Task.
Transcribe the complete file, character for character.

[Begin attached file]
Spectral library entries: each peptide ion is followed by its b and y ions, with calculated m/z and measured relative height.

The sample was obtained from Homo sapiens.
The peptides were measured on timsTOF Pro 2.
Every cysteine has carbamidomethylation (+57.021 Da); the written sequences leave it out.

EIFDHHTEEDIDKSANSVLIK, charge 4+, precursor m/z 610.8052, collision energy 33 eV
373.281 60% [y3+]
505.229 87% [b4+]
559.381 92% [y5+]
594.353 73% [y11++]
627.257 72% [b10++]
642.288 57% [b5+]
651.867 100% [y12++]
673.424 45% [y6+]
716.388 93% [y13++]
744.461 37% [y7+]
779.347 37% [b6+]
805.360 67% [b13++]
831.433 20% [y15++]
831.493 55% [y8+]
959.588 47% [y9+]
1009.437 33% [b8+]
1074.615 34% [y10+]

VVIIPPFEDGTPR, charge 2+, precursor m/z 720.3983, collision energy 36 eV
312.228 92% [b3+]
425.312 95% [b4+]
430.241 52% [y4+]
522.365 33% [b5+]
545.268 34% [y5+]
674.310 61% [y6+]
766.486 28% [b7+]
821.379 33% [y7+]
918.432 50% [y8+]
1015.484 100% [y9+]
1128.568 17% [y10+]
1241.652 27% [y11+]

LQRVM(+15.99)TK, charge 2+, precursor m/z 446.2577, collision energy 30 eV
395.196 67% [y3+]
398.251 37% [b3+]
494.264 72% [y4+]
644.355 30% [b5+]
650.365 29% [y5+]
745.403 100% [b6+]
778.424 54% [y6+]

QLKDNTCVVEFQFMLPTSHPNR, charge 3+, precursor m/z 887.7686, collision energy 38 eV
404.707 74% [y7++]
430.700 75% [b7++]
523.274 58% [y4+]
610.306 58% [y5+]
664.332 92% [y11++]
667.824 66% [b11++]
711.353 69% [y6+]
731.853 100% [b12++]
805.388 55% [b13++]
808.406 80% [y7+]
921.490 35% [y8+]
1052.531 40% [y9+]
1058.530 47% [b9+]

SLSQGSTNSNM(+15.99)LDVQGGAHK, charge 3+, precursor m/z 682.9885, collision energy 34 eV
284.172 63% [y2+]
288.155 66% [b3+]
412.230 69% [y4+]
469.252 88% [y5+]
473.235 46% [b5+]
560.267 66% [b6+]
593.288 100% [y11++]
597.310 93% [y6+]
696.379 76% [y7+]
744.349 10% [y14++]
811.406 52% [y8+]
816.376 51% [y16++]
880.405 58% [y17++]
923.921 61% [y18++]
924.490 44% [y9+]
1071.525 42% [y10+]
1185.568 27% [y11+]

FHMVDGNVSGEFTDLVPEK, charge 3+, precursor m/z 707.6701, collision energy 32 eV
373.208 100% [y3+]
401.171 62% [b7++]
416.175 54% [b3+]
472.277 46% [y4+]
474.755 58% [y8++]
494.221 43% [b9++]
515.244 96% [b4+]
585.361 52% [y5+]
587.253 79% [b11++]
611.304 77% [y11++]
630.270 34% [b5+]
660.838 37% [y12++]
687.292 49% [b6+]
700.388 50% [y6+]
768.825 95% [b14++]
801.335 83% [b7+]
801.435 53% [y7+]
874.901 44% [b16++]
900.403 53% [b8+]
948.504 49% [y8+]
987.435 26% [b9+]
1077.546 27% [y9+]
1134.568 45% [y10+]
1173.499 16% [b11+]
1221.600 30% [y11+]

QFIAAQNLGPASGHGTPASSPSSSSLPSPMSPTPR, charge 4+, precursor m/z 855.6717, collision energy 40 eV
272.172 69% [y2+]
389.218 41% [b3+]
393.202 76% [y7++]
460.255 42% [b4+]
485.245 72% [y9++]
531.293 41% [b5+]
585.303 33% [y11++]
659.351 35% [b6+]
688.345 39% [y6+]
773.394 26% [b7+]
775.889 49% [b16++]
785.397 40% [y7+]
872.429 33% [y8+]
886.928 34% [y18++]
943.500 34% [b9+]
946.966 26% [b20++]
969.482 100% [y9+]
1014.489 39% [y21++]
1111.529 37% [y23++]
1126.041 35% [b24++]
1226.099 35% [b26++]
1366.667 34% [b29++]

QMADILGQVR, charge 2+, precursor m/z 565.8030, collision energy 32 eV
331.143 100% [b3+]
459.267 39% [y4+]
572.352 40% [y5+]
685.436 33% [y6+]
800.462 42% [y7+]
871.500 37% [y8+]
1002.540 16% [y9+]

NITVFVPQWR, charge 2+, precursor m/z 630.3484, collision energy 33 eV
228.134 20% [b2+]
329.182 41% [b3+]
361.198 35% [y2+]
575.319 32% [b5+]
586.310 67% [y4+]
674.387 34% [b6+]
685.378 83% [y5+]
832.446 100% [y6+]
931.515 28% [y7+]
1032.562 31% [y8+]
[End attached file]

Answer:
Spectral library entries: each peptide ion is followed by its b and y ions, with calculated m/z and measured relative height.

The sample was obtained from Homo sapiens.
The peptides were measured on timsTOF Pro 2.
Every cysteine has carbamidomethylation (+57.021 Da); the written sequences leave it out.

EIFDHHTEEDIDKSANSVLIK, charge 4+, precursor m/z 610.8052, collision energy 33 eV
373.281 60% [y3+]
505.229 87% [b4+]
559.381 92% [y5+]
594.353 73% [y11++]
627.257 72% [b10++]
642.288 57% [b5+]
651.867 100% [y12++]
673.424 45% [y6+]
716.388 93% [y13++]
744.461 37% [y7+]
779.347 37% [b6+]
805.360 67% [b13++]
831.433 20% [y15++]
831.493 55% [y8+]
959.588 47% [y9+]
1009.437 33% [b8+]
1074.615 34% [y10+]

VVIIPPFEDGTPR, charge 2+, precursor m/z 720.3983, collision energy 36 eV
312.228 92% [b3+]
425.312 95% [b4+]
430.241 52% [y4+]
522.365 33% [b5+]
545.268 34% [y5+]
674.310 61% [y6+]
766.486 28% [b7+]
821.379 33% [y7+]
918.432 50% [y8+]
1015.484 100% [y9+]
1128.568 17% [y10+]
1241.652 27% [y11+]

LQRVM(+15.99)TK, charge 2+, precursor m/z 446.2577, collision energy 30 eV
395.196 67% [y3+]
398.251 37% [b3+]
494.264 72% [y4+]
644.355 30% [b5+]
650.365 29% [y5+]
745.403 100% [b6+]
778.424 54% [y6+]

QLKDNTCVVEFQFMLPTSHPNR, charge 3+, precursor m/z 887.7686, collision energy 38 eV
404.707 74% [y7++]
430.700 75% [b7++]
523.274 58% [y4+]
610.306 58% [y5+]
664.332 92% [y11++]
667.824 66% [b11++]
711.353 69% [y6+]
731.853 100% [b12++]
805.388 55% [b13++]
808.406 80% [y7+]
921.490 35% [y8+]
1052.531 40% [y9+]
1058.530 47% [b9+]

SLSQGSTNSNM(+15.99)LDVQGGAHK, charge 3+, precursor m/z 682.9885, collision energy 34 eV
284.172 63% [y2+]
288.155 66% [b3+]
412.230 69% [y4+]
469.252 88% [y5+]
473.235 46% [b5+]
560.267 66% [b6+]
593.288 100% [y11++]
597.310 93% [y6+]
696.379 76% [y7+]
744.349 10% [y14++]
811.406 52% [y8+]
816.376 51% [y16++]
880.405 58% [y17++]
923.921 61% [y18++]
924.490 44% [y9+]
1071.525 42% [y10+]
1185.568 27% [y11+]

FHMVDGNVSGEFTDLVPEK, charge 3+, precursor m/z 707.6701, collision energy 32 eV
373.208 100% [y3+]
401.171 62% [b7++]
416.175 54% [b3+]
472.277 46% [y4+]
474.755 58% [y8++]
494.221 43% [b9++]
515.244 96% [b4+]
585.361 52% [y5+]
587.253 79% [b11++]
611.304 77% [y11++]
630.270 34% [b5+]
660.838 37% [y12++]
687.292 49% [b6+]
700.388 50% [y6+]
768.825 95% [b14++]
801.335 83% [b7+]
801.435 53% [y7+]
874.901 44% [b16++]
900.403 53% [b8+]
948.504 49% [y8+]
987.435 26% [b9+]
1077.546 27% [y9+]
1134.568 45% [y10+]
1173.499 16% [b11+]
1221.600 30% [y11+]

QFIAAQNLGPASGHGTPASSPSSSSLPSPMSPTPR, charge 4+, precursor m/z 855.6717, collision energy 40 eV
272.172 69% [y2+]
389.218 41% [b3+]
393.202 76% [y7++]
460.255 42% [b4+]
485.245 72% [y9++]
531.293 41% [b5+]
585.303 33% [y11++]
659.351 35% [b6+]
688.345 39% [y6+]
773.394 26% [b7+]
775.889 49% [b16++]
785.397 40% [y7+]
872.429 33% [y8+]
886.928 34% [y18++]
943.500 34% [b9+]
946.966 26% [b20++]
969.482 100% [y9+]
1014.489 39% [y21++]
1111.529 37% [y23++]
1126.041 35% [b24++]
1226.099 35% [b26++]
1366.667 34% [b29++]

QMADILGQVR, charge 2+, precursor m/z 565.8030, collision energy 32 eV
331.143 100% [b3+]
459.267 39% [y4+]
572.352 40% [y5+]
685.436 33% [y6+]
800.462 42% [y7+]
871.500 37% [y8+]
1002.540 16% [y9+]

NITVFVPQWR, charge 2+, precursor m/z 630.3484, collision energy 33 eV
228.134 20% [b2+]
329.182 41% [b3+]
361.198 35% [y2+]
575.319 32% [b5+]
586.310 67% [y4+]
674.387 34% [b6+]
685.378 83% [y5+]
832.446 100% [y6+]
931.515 28% [y7+]
1032.562 31% [y8+]